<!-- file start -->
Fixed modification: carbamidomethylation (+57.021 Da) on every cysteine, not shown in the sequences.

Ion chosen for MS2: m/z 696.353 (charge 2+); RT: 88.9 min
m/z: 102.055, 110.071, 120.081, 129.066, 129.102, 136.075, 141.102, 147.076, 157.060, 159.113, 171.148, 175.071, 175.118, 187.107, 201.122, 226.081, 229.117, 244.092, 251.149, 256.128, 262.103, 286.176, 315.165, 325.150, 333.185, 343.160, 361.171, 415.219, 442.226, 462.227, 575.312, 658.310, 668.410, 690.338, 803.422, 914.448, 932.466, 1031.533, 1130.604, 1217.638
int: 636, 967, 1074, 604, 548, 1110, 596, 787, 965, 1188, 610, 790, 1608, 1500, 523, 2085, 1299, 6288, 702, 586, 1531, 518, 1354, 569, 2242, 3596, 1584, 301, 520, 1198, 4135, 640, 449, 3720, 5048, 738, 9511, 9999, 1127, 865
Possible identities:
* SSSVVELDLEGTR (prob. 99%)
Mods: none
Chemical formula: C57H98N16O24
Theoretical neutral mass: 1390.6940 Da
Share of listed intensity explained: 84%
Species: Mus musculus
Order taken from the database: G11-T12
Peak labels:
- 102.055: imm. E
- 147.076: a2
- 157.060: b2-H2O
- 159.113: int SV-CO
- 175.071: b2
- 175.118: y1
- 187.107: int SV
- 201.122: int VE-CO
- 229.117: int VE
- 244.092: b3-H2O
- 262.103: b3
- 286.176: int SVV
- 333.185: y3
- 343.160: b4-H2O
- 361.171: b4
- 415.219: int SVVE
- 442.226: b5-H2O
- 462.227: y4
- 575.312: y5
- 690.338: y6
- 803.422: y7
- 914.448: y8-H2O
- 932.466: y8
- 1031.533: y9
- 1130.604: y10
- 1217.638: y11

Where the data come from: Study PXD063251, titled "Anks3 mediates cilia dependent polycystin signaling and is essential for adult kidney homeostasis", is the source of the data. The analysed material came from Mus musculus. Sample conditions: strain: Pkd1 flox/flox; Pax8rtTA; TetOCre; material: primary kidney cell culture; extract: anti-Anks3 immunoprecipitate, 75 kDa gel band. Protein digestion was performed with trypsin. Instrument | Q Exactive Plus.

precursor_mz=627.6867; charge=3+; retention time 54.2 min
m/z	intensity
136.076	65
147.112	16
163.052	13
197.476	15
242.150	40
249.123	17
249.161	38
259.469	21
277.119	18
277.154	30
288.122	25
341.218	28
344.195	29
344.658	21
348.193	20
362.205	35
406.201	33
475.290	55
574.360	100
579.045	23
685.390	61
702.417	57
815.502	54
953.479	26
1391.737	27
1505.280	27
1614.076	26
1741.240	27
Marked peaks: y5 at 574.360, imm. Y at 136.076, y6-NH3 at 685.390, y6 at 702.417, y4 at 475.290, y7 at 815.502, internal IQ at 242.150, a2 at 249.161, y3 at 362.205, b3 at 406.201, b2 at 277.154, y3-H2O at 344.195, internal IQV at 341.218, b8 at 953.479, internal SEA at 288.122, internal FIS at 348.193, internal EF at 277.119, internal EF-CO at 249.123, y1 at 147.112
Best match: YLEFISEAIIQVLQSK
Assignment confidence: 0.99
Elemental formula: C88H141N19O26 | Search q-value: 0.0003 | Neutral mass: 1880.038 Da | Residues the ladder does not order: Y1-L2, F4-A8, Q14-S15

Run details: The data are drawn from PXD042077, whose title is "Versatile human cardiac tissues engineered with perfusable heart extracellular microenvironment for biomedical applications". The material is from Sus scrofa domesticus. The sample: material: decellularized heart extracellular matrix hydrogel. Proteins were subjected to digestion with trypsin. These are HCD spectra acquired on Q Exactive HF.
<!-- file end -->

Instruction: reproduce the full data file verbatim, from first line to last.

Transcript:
Fixed modification: carbamidomethylation (+57.021 Da) on every cysteine, not shown in the sequences.

Ion chosen for MS2: m/z 696.353 (charge 2+); RT: 88.9 min
m/z: 102.055, 110.071, 120.081, 129.066, 129.102, 136.075, 141.102, 147.076, 157.060, 159.113, 171.148, 175.071, 175.118, 187.107, 201.122, 226.081, 229.117, 244.092, 251.149, 256.128, 262.103, 286.176, 315.165, 325.150, 333.185, 343.160, 361.171, 415.219, 442.226, 462.227, 575.312, 658.310, 668.410, 690.338, 803.422, 914.448, 932.466, 1031.533, 1130.604, 1217.638
int: 636, 967, 1074, 604, 548, 1110, 596, 787, 965, 1188, 610, 790, 1608, 1500, 523, 2085, 1299, 6288, 702, 586, 1531, 518, 1354, 569, 2242, 3596, 1584, 301, 520, 1198, 4135, 640, 449, 3720, 5048, 738, 9511, 9999, 1127, 865
Possible identities:
* SSSVVELDLEGTR (prob. 99%)
Mods: none
Chemical formula: C57H98N16O24
Theoretical neutral mass: 1390.6940 Da
Share of listed intensity explained: 84%
Species: Mus musculus
Order taken from the database: G11-T12
Peak labels:
- 102.055: imm. E
- 147.076: a2
- 157.060: b2-H2O
- 159.113: int SV-CO
- 175.071: b2
- 175.118: y1
- 187.107: int SV
- 201.122: int VE-CO
- 229.117: int VE
- 244.092: b3-H2O
- 262.103: b3
- 286.176: int SVV
- 333.185: y3
- 343.160: b4-H2O
- 361.171: b4
- 415.219: int SVVE
- 442.226: b5-H2O
- 462.227: y4
- 575.312: y5
- 690.338: y6
- 803.422: y7
- 914.448: y8-H2O
- 932.466: y8
- 1031.533: y9
- 1130.604: y10
- 1217.638: y11

Where the data come from: Study PXD063251, titled "Anks3 mediates cilia dependent polycystin signaling and is essential for adult kidney homeostasis", is the source of the data. The analysed material came from Mus musculus. Sample conditions: strain: Pkd1 flox/flox; Pax8rtTA; TetOCre; material: primary kidney cell culture; extract: anti-Anks3 immunoprecipitate, 75 kDa gel band. Protein digestion was performed with trypsin. Instrument | Q Exactive Plus.

precursor_mz=627.6867; charge=3+; retention time 54.2 min
m/z	intensity
136.076	65
147.112	16
163.052	13
197.476	15
242.150	40
249.123	17
249.161	38
259.469	21
277.119	18
277.154	30
288.122	25
341.218	28
344.195	29
344.658	21
348.193	20
362.205	35
406.201	33
475.290	55
574.360	100
579.045	23
685.390	61
702.417	57
815.502	54
953.479	26
1391.737	27
1505.280	27
1614.076	26
1741.240	27
Marked peaks: y5 at 574.360, imm. Y at 136.076, y6-NH3 at 685.390, y6 at 702.417, y4 at 475.290, y7 at 815.502, internal IQ at 242.150, a2 at 249.161, y3 at 362.205, b3 at 406.201, b2 at 277.154, y3-H2O at 344.195, internal IQV at 341.218, b8 at 953.479, internal SEA at 288.122, internal FIS at 348.193, internal EF at 277.119, internal EF-CO at 249.123, y1 at 147.112
Best match: YLEFISEAIIQVLQSK
Assignment confidence: 0.99
Elemental formula: C88H141N19O26 | Search q-value: 0.0003 | Neutral mass: 1880.038 Da | Residues the ladder does not order: Y1-L2, F4-A8, Q14-S15

Run details: The data are drawn from PXD042077, whose title is "Versatile human cardiac tissues engineered with perfusable heart extracellular microenvironment for biomedical applications". The material is from Sus scrofa domesticus. The sample: material: decellularized heart extracellular matrix hydrogel. Proteins were subjected to digestion with trypsin. These are HCD spectra acquired on Q Exactive HF.